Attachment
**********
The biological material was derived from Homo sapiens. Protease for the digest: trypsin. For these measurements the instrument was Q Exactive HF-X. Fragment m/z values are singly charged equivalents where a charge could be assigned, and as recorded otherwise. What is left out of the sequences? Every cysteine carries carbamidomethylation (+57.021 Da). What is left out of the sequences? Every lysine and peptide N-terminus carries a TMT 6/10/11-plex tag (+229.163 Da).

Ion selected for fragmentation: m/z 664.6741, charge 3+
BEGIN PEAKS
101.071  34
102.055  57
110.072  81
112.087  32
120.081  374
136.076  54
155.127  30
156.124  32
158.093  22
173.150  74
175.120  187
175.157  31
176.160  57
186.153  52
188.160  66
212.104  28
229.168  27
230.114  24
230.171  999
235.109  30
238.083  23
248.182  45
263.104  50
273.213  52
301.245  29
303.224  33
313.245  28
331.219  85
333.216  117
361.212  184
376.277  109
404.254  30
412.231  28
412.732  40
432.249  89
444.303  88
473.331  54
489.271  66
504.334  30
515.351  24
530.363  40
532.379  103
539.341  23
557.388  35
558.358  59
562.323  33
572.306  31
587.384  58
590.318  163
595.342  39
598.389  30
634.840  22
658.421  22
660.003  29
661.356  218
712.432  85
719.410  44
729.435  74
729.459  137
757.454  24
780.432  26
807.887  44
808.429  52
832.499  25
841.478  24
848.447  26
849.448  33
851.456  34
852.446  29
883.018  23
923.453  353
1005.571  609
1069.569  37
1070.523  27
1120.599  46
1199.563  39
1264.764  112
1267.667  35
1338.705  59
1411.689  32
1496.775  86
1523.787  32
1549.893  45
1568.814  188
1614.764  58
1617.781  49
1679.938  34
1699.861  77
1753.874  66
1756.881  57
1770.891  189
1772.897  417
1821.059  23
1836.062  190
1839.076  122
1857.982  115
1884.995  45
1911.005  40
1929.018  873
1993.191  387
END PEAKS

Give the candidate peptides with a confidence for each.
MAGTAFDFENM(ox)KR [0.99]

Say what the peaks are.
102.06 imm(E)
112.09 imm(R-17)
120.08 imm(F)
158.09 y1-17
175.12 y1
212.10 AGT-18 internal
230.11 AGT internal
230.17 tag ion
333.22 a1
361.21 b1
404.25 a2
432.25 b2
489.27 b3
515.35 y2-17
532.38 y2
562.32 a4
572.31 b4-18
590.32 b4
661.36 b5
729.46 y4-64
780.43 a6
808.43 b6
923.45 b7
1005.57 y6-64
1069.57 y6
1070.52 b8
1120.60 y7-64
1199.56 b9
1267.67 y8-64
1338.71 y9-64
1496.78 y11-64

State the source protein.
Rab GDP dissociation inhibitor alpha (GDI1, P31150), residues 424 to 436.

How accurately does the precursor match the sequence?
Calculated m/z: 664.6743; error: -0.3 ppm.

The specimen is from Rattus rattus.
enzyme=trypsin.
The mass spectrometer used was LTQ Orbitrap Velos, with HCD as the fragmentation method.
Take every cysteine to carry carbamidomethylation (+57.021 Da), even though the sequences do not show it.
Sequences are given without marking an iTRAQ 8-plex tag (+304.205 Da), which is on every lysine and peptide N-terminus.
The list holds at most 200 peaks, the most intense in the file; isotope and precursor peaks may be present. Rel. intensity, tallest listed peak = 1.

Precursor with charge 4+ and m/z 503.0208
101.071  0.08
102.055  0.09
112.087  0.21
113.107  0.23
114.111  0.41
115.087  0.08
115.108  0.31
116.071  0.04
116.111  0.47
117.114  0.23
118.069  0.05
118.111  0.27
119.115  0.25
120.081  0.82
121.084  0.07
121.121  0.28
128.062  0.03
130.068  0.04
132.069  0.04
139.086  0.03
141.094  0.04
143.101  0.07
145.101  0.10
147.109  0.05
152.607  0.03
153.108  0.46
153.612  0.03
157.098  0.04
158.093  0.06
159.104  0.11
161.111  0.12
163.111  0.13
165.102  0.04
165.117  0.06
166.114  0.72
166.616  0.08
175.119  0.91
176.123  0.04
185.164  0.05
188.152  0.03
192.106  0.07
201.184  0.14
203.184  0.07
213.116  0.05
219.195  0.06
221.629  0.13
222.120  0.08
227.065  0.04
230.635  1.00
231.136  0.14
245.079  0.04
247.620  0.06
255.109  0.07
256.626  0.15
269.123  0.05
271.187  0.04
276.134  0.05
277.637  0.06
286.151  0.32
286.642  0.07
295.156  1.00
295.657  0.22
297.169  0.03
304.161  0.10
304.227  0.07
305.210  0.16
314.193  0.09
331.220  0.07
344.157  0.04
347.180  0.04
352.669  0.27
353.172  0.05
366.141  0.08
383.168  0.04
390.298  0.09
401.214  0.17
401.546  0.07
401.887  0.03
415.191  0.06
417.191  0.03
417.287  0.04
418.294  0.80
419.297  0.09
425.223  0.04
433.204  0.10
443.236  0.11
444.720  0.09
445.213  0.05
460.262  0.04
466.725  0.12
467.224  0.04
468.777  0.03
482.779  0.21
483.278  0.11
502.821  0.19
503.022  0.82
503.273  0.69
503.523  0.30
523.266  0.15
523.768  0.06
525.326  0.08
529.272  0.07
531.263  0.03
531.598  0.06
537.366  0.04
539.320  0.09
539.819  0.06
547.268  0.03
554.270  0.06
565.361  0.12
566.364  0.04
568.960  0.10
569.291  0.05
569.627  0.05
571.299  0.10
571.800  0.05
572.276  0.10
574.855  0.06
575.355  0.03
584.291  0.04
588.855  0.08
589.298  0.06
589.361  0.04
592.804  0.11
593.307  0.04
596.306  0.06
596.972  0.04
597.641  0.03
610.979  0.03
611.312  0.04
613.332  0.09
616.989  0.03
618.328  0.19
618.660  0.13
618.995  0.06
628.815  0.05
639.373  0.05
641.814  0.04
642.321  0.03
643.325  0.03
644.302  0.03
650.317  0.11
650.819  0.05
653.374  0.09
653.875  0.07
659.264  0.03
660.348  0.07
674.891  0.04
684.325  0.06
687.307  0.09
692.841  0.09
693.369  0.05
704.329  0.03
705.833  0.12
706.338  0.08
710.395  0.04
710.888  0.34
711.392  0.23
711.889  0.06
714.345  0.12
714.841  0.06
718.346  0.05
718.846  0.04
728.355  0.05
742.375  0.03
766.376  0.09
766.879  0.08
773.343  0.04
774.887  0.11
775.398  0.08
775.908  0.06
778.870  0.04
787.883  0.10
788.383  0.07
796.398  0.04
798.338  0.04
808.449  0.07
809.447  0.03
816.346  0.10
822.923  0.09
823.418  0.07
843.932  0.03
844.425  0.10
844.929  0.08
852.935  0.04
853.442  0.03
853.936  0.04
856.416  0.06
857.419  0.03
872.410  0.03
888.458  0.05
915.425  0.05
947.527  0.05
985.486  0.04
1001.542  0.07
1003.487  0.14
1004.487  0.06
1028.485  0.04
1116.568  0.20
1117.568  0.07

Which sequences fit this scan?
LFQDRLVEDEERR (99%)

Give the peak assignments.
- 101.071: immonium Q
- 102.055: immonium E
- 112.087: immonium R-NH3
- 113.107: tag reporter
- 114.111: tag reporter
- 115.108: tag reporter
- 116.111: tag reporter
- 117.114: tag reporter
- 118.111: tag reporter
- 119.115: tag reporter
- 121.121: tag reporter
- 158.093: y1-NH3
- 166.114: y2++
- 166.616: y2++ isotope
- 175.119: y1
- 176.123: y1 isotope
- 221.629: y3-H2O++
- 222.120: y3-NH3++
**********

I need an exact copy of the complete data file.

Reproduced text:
The biological material was derived from Homo sapiens. Protease for the digest: trypsin. For these measurements the instrument was Q Exactive HF-X. Fragment m/z values are singly charged equivalents where a charge could be assigned, and as recorded otherwise. What is left out of the sequences? Every cysteine carries carbamidomethylation (+57.021 Da). What is left out of the sequences? Every lysine and peptide N-terminus carries a TMT 6/10/11-plex tag (+229.163 Da).

Ion selected for fragmentation: m/z 664.6741, charge 3+
BEGIN PEAKS
101.071  34
102.055  57
110.072  81
112.087  32
120.081  374
136.076  54
155.127  30
156.124  32
158.093  22
173.150  74
175.120  187
175.157  31
176.160  57
186.153  52
188.160  66
212.104  28
229.168  27
230.114  24
230.171  999
235.109  30
238.083  23
248.182  45
263.104  50
273.213  52
301.245  29
303.224  33
313.245  28
331.219  85
333.216  117
361.212  184
376.277  109
404.254  30
412.231  28
412.732  40
432.249  89
444.303  88
473.331  54
489.271  66
504.334  30
515.351  24
530.363  40
532.379  103
539.341  23
557.388  35
558.358  59
562.323  33
572.306  31
587.384  58
590.318  163
595.342  39
598.389  30
634.840  22
658.421  22
660.003  29
661.356  218
712.432  85
719.410  44
729.435  74
729.459  137
757.454  24
780.432  26
807.887  44
808.429  52
832.499  25
841.478  24
848.447  26
849.448  33
851.456  34
852.446  29
883.018  23
923.453  353
1005.571  609
1069.569  37
1070.523  27
1120.599  46
1199.563  39
1264.764  112
1267.667  35
1338.705  59
1411.689  32
1496.775  86
1523.787  32
1549.893  45
1568.814  188
1614.764  58
1617.781  49
1679.938  34
1699.861  77
1753.874  66
1756.881  57
1770.891  189
1772.897  417
1821.059  23
1836.062  190
1839.076  122
1857.982  115
1884.995  45
1911.005  40
1929.018  873
1993.191  387
END PEAKS

Give the candidate peptides with a confidence for each.
MAGTAFDFENM(ox)KR [0.99]

Say what the peaks are.
102.06 imm(E)
112.09 imm(R-17)
120.08 imm(F)
158.09 y1-17
175.12 y1
212.10 AGT-18 internal
230.11 AGT internal
230.17 tag ion
333.22 a1
361.21 b1
404.25 a2
432.25 b2
489.27 b3
515.35 y2-17
532.38 y2
562.32 a4
572.31 b4-18
590.32 b4
661.36 b5
729.46 y4-64
780.43 a6
808.43 b6
923.45 b7
1005.57 y6-64
1069.57 y6
1070.52 b8
1120.60 y7-64
1199.56 b9
1267.67 y8-64
1338.71 y9-64
1496.78 y11-64

State the source protein.
Rab GDP dissociation inhibitor alpha (GDI1, P31150), residues 424 to 436.

How accurately does the precursor match the sequence?
Calculated m/z: 664.6743; error: -0.3 ppm.

The specimen is from Rattus rattus.
enzyme=trypsin.
The mass spectrometer used was LTQ Orbitrap Velos, with HCD as the fragmentation method.
Take every cysteine to carry carbamidomethylation (+57.021 Da), even though the sequences do not show it.
Sequences are given without marking an iTRAQ 8-plex tag (+304.205 Da), which is on every lysine and peptide N-terminus.
The list holds at most 200 peaks, the most intense in the file; isotope and precursor peaks may be present. Rel. intensity, tallest listed peak = 1.

Precursor with charge 4+ and m/z 503.0208
101.071  0.08
102.055  0.09
112.087  0.21
113.107  0.23
114.111  0.41
115.087  0.08
115.108  0.31
116.071  0.04
116.111  0.47
117.114  0.23
118.069  0.05
118.111  0.27
119.115  0.25
120.081  0.82
121.084  0.07
121.121  0.28
128.062  0.03
130.068  0.04
132.069  0.04
139.086  0.03
141.094  0.04
143.101  0.07
145.101  0.10
147.109  0.05
152.607  0.03
153.108  0.46
153.612  0.03
157.098  0.04
158.093  0.06
159.104  0.11
161.111  0.12
163.111  0.13
165.102  0.04
165.117  0.06
166.114  0.72
166.616  0.08
175.119  0.91
176.123  0.04
185.164  0.05
188.152  0.03
192.106  0.07
201.184  0.14
203.184  0.07
213.116  0.05
219.195  0.06
221.629  0.13
222.120  0.08
227.065  0.04
230.635  1.00
231.136  0.14
245.079  0.04
247.620  0.06
255.109  0.07
256.626  0.15
269.123  0.05
271.187  0.04
276.134  0.05
277.637  0.06
286.151  0.32
286.642  0.07
295.156  1.00
295.657  0.22
297.169  0.03
304.161  0.10
304.227  0.07
305.210  0.16
314.193  0.09
331.220  0.07
344.157  0.04
347.180  0.04
352.669  0.27
353.172  0.05
366.141  0.08
383.168  0.04
390.298  0.09
401.214  0.17
401.546  0.07
401.887  0.03
415.191  0.06
417.191  0.03
417.287  0.04
418.294  0.80
419.297  0.09
425.223  0.04
433.204  0.10
443.236  0.11
444.720  0.09
445.213  0.05
460.262  0.04
466.725  0.12
467.224  0.04
468.777  0.03
482.779  0.21
483.278  0.11
502.821  0.19
503.022  0.82
503.273  0.69
503.523  0.30
523.266  0.15
523.768  0.06
525.326  0.08
529.272  0.07
531.263  0.03
531.598  0.06
537.366  0.04
539.320  0.09
539.819  0.06
547.268  0.03
554.270  0.06
565.361  0.12
566.364  0.04
568.960  0.10
569.291  0.05
569.627  0.05
571.299  0.10
571.800  0.05
572.276  0.10
574.855  0.06
575.355  0.03
584.291  0.04
588.855  0.08
589.298  0.06
589.361  0.04
592.804  0.11
593.307  0.04
596.306  0.06
596.972  0.04
597.641  0.03
610.979  0.03
611.312  0.04
613.332  0.09
616.989  0.03
618.328  0.19
618.660  0.13
618.995  0.06
628.815  0.05
639.373  0.05
641.814  0.04
642.321  0.03
643.325  0.03
644.302  0.03
650.317  0.11
650.819  0.05
653.374  0.09
653.875  0.07
659.264  0.03
660.348  0.07
674.891  0.04
684.325  0.06
687.307  0.09
692.841  0.09
693.369  0.05
704.329  0.03
705.833  0.12
706.338  0.08
710.395  0.04
710.888  0.34
711.392  0.23
711.889  0.06
714.345  0.12
714.841  0.06
718.346  0.05
718.846  0.04
728.355  0.05
742.375  0.03
766.376  0.09
766.879  0.08
773.343  0.04
774.887  0.11
775.398  0.08
775.908  0.06
778.870  0.04
787.883  0.10
788.383  0.07
796.398  0.04
798.338  0.04
808.449  0.07
809.447  0.03
816.346  0.10
822.923  0.09
823.418  0.07
843.932  0.03
844.425  0.10
844.929  0.08
852.935  0.04
853.442  0.03
853.936  0.04
856.416  0.06
857.419  0.03
872.410  0.03
888.458  0.05
915.425  0.05
947.527  0.05
985.486  0.04
1001.542  0.07
1003.487  0.14
1004.487  0.06
1028.485  0.04
1116.568  0.20
1117.568  0.07

Which sequences fit this scan?
LFQDRLVEDEERR (99%)

Give the peak assignments.
- 101.071: immonium Q
- 102.055: immonium E
- 112.087: immonium R-NH3
- 113.107: tag reporter
- 114.111: tag reporter
- 115.108: tag reporter
- 116.111: tag reporter
- 117.114: tag reporter
- 118.111: tag reporter
- 119.115: tag reporter
- 121.121: tag reporter
- 158.093: y1-NH3
- 166.114: y2++
- 166.616: y2++ isotope
- 175.119: y1
- 176.123: y1 isotope
- 221.629: y3-H2O++
- 222.120: y3-NH3++